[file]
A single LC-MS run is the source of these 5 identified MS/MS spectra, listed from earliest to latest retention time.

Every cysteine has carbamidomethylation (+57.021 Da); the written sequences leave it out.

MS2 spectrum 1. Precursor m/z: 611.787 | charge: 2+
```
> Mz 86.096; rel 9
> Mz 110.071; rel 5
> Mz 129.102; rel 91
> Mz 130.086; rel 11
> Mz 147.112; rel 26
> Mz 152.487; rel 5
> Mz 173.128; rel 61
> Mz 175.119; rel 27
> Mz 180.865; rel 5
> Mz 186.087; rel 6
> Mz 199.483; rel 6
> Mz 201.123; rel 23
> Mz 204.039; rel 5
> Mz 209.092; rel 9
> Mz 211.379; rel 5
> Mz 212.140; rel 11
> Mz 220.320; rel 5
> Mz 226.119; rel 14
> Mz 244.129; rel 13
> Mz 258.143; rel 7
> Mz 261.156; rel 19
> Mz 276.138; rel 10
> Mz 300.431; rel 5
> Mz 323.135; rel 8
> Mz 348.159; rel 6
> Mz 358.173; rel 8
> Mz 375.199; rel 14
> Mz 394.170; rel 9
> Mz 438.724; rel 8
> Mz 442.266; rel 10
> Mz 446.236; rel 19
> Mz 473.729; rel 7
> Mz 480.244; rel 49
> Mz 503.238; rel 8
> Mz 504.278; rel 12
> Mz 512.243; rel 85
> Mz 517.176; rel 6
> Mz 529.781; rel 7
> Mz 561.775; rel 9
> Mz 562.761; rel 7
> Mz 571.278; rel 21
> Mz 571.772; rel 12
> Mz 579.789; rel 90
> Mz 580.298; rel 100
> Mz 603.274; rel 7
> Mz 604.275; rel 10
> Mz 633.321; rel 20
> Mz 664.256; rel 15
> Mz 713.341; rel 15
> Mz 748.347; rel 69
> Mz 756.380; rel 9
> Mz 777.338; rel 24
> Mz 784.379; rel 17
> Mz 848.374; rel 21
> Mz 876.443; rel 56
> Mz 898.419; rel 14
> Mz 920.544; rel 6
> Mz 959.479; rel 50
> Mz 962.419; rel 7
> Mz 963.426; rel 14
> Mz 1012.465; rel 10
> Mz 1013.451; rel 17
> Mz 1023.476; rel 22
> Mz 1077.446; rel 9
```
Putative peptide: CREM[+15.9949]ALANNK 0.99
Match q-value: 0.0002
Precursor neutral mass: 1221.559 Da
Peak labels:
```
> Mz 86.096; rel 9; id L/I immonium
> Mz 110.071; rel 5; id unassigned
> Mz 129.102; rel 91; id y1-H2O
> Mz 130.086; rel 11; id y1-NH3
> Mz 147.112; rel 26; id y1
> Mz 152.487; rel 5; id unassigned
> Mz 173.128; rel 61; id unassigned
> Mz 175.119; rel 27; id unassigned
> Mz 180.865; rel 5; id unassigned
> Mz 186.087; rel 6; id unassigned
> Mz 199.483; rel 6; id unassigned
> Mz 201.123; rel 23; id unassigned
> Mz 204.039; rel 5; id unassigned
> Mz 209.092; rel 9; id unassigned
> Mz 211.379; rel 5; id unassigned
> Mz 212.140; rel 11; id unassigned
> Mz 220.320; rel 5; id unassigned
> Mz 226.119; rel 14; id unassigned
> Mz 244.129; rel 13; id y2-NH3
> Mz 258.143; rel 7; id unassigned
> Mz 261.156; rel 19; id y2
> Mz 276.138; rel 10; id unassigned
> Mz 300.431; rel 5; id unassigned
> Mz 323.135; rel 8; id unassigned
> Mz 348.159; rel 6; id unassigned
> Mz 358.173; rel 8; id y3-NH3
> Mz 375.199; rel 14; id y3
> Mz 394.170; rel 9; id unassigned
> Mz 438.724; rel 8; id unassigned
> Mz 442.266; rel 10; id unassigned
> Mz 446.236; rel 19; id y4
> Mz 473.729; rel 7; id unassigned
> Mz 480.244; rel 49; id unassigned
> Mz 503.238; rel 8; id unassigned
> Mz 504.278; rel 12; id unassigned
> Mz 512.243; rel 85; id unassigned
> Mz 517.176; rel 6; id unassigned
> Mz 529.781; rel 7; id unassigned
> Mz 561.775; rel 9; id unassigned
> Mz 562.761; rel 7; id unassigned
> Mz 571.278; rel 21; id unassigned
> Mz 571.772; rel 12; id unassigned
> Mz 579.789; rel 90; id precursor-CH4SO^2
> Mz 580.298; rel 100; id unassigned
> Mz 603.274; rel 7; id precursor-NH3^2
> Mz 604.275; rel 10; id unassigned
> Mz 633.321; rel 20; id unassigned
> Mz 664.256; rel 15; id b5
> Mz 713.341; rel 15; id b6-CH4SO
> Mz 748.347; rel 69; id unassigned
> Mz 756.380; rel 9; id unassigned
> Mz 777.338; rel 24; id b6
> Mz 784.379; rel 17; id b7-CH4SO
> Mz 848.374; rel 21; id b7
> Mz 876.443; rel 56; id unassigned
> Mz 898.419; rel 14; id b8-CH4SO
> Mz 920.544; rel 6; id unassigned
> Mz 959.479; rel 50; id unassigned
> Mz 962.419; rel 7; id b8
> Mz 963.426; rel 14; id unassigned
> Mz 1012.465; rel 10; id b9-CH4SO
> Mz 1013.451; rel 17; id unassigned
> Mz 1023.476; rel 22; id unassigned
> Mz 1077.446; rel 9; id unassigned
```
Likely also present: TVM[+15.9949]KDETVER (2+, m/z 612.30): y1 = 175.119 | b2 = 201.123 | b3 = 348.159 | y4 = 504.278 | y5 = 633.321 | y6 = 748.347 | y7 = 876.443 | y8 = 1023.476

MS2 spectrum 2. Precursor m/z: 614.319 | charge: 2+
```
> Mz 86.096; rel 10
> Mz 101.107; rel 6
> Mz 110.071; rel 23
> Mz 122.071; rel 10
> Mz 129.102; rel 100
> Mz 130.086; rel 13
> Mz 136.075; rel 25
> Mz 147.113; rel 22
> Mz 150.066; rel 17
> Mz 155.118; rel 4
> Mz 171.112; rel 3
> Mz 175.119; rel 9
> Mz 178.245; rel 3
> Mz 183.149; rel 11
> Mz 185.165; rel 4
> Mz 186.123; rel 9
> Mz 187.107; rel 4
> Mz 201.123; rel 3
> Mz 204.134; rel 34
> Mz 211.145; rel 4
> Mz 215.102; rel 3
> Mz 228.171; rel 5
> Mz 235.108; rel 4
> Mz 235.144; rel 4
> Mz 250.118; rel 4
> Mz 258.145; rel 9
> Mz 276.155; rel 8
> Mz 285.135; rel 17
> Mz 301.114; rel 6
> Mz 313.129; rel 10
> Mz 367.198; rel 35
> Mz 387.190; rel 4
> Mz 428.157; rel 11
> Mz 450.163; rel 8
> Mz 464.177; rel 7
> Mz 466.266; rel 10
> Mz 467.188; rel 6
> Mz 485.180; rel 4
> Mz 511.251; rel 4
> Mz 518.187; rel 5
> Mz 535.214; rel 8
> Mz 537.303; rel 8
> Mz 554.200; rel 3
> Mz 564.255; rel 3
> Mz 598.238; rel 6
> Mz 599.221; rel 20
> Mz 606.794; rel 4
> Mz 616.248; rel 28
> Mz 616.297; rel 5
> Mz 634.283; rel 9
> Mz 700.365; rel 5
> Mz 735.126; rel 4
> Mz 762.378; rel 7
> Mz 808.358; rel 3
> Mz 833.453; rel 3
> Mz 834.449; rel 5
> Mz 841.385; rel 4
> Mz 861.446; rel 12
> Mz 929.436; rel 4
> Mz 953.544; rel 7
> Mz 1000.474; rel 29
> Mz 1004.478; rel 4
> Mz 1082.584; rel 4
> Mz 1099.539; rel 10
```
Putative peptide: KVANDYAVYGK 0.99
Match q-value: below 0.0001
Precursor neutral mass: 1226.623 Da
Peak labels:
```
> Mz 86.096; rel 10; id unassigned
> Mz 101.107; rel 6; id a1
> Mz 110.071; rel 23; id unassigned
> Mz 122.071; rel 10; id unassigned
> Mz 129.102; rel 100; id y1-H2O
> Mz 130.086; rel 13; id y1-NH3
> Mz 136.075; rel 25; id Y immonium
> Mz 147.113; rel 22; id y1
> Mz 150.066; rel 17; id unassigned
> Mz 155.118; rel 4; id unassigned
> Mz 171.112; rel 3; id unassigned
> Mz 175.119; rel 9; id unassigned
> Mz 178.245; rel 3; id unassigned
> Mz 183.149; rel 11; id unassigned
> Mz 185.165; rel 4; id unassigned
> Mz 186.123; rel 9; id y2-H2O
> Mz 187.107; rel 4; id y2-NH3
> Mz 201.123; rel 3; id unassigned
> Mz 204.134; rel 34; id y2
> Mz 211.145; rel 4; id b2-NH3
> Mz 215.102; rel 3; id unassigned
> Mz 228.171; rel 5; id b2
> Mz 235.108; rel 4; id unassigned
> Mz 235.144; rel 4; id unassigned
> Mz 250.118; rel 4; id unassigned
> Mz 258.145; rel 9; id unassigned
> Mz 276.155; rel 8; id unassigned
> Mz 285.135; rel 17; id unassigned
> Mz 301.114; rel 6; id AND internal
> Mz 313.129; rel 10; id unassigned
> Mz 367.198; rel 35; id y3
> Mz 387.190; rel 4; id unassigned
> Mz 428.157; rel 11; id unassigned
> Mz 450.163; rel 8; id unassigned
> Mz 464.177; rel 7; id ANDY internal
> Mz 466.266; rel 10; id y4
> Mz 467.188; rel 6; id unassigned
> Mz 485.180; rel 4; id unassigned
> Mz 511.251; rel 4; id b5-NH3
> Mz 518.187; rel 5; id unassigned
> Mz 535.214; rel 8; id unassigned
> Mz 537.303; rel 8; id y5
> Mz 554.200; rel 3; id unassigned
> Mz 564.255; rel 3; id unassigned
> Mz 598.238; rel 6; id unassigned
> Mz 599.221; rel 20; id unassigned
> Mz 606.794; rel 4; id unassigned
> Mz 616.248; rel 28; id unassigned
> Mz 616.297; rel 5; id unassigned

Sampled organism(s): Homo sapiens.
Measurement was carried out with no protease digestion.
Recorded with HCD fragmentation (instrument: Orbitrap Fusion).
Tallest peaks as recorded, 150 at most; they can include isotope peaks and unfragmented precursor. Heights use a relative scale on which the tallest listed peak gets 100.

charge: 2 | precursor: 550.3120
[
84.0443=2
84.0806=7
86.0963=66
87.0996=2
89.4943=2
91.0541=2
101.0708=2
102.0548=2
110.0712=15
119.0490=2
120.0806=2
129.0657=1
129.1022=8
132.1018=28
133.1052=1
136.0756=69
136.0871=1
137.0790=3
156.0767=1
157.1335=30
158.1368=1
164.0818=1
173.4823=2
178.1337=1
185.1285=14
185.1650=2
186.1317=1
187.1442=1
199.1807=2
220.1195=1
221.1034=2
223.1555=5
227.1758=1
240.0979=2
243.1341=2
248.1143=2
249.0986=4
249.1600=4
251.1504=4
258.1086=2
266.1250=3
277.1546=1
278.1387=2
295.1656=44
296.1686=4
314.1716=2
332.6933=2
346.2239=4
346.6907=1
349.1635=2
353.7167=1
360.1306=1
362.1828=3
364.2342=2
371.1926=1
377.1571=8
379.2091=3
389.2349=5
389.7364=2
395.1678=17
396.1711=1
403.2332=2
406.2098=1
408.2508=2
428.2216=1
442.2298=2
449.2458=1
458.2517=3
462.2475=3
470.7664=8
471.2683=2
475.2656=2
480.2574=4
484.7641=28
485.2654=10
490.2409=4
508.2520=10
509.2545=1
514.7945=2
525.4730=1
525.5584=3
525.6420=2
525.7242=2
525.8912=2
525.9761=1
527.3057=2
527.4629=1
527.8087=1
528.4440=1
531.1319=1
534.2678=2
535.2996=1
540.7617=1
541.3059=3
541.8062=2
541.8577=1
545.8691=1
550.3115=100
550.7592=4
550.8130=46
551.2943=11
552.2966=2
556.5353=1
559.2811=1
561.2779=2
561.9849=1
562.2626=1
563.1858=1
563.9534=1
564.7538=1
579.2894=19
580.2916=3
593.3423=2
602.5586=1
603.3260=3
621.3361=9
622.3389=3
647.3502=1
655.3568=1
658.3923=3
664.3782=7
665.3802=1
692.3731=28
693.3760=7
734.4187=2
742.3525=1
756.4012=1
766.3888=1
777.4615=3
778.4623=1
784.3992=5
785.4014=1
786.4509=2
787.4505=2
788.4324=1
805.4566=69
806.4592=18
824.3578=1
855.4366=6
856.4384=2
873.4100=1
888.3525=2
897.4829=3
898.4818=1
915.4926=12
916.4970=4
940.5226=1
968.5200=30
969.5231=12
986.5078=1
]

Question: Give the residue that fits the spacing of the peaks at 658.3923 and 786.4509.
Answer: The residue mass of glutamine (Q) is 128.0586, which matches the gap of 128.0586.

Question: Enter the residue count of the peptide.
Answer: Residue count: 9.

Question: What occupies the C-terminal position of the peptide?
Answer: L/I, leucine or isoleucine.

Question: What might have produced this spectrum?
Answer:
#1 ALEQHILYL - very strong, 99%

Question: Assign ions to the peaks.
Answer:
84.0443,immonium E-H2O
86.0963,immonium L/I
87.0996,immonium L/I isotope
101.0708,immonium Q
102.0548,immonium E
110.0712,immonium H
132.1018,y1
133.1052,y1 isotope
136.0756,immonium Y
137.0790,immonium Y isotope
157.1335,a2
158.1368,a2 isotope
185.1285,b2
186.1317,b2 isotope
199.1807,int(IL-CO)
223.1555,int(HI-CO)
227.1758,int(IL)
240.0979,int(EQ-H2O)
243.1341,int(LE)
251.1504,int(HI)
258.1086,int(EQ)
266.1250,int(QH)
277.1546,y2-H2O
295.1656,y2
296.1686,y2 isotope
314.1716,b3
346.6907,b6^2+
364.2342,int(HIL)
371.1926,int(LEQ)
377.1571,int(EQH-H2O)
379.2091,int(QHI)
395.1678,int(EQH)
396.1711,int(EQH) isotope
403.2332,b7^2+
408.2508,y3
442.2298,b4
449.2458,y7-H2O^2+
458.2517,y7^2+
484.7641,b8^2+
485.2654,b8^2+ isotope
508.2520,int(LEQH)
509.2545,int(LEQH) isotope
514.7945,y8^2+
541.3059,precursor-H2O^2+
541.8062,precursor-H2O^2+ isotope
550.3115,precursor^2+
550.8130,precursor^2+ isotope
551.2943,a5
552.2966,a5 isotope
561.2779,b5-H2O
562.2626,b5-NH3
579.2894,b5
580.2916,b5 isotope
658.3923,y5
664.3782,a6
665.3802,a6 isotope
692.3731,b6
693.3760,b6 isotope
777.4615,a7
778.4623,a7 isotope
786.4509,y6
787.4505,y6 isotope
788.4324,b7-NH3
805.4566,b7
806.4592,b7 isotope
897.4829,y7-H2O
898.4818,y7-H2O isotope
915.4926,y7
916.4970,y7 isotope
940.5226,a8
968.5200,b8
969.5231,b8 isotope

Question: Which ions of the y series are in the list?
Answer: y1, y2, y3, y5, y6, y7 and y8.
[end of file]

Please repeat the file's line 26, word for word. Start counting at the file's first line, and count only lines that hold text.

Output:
> Mz 276.138; rel 10